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London’s Best Traditional Pubs

10 May 18
Visiting London

London’s Best Traditional Pubs

10 May 18

Enjoy a pint of hand-pumped ale beside a roaring fire, tuck into a plate of crispy fish and chips on a sun-drenched deck overlooking the Thames, or enjoy a glass of something special in the world’s tiniest snug—London’s traditional pubs come in an inviting array of shapes and sizes. Take a tour of the capital’s most interesting drinking establishments, each offering a unique glimpse into London’s cultural history with quirky décor and an impressive list of well-known clientele.

The Dog and Duck

In the heart of buzzing Soho, The Dog and Duck’s eclectic array of real ales is almost as admirable as the thousands of stunning original glazed tiles lining its interior. This is a very special drinking establishment, and it seems the likes of historic punters Dante Gabriel Rossetti and George Orwell agreed. Its charm dates back to 1897, when the pub was constructed, and while it’s not noted for its food, an aperitif here certainly will be a memorable one.

The Grenadier

This former officer’s mess pays homage to its military past with antique wartime memorabilia and an exterior painted in the Union Jack’s red, white and blue. The Grenadier’s broad selection of hand-pumped ales and inventive cocktails holds its own against the more upmarket establishments in surrounding Belgravia, and the Beef Wellington is an absolute must. Just watch out for the resident ghost.

 

The Dove

If you’re lucky enough to find space, you’ll be able to sip your Malbec while nestling into the tiniest bar room in the world, which is what this 17thcentury Hammersmith pub is famous for. While you’re in there, you’ll notice the plaque marking the height the Thames waters reached during the great flood in 1928. But it’s not just history and cosy nooks that make The Dove so popular with London locals. Its sophisticated menu, fine choice of ales and sun-soaked river garden guarantees a return visit.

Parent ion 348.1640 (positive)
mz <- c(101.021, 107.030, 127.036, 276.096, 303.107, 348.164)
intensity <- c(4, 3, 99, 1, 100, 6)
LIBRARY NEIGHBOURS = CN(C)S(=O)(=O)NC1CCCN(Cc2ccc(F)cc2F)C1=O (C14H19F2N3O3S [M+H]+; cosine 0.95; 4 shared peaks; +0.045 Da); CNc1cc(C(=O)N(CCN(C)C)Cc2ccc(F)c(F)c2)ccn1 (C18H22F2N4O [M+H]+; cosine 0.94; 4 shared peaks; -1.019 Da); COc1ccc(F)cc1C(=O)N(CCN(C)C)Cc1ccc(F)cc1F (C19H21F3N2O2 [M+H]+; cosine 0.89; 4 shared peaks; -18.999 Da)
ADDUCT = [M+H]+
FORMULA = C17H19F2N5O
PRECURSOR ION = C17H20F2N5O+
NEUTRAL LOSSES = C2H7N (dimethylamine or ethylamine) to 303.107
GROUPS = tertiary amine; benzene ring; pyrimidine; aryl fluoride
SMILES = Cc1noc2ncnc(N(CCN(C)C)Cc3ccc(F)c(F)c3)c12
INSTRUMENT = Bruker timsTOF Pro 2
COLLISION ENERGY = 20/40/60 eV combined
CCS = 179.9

The Grapes

Pub-hunters have been making the delightful discovery of this charming antiquated establishment, set down the aptly named Narrow Street, since 1558. It counts 19thcentury stalwart Londoner Charles Dickens among its famous clientele—he mentions the cosy tavern in Our Mutual Friend—and its charming atmosphere and serene views across the Thames make for a very lovely place to sup your pint.

 

The Spaniards Inn

Perched demurely at the edge of the rambling wilds of Hampstead Heath—making it a worthy contender for a post-Sunday roast stroll —the 400-year-old Spaniards Inn is one of London’s most charmingly traditional pubs, with atmospheric low-ceilings, exposed beams and plenty of cosy corners in which to enjoy its menu of classic British fare that’s big on fish and chips. There’s a spacious beer garden outside if it gets a bit toasty by the fire, and the constantly changing selection of independent craft ales will keep you coming back for more.

The Lamb, Bloomsbury

Having enjoyed a reputation as one of London’s oldest drinking establishments, The Lamb has famously managed to preserve its charming historic ambiance, complete with a shock of geraniums hung prettily at its entrance and a no-music policy. Tucked down quiet Lamb’s Conduit Street in London’s Bloomsbury, this three-century-old pub has retained many of its original features, despite being smartly renovated. The menu offers traditional pub food with a contemporary edge, while the wine list features a cheery variety of vintages.

 

The Churchill Arms

West London’s most charismatic pub, the Churchill Arms has forgone traditional British grub and replaced it with an authentic menu of Thai dishes. As its name might suggest, eccentric Churchill memorabilia bristles from every surface here, with a florid carpet that harks back to a bygone era. But with a rotating selection of real ales, a trip to this 250-year-old establishment is more than simply a step back in time.

Feature images © Smartin69; IR_STONE; YES BRASIL; Fuller Pubs; Shaiith; acmanley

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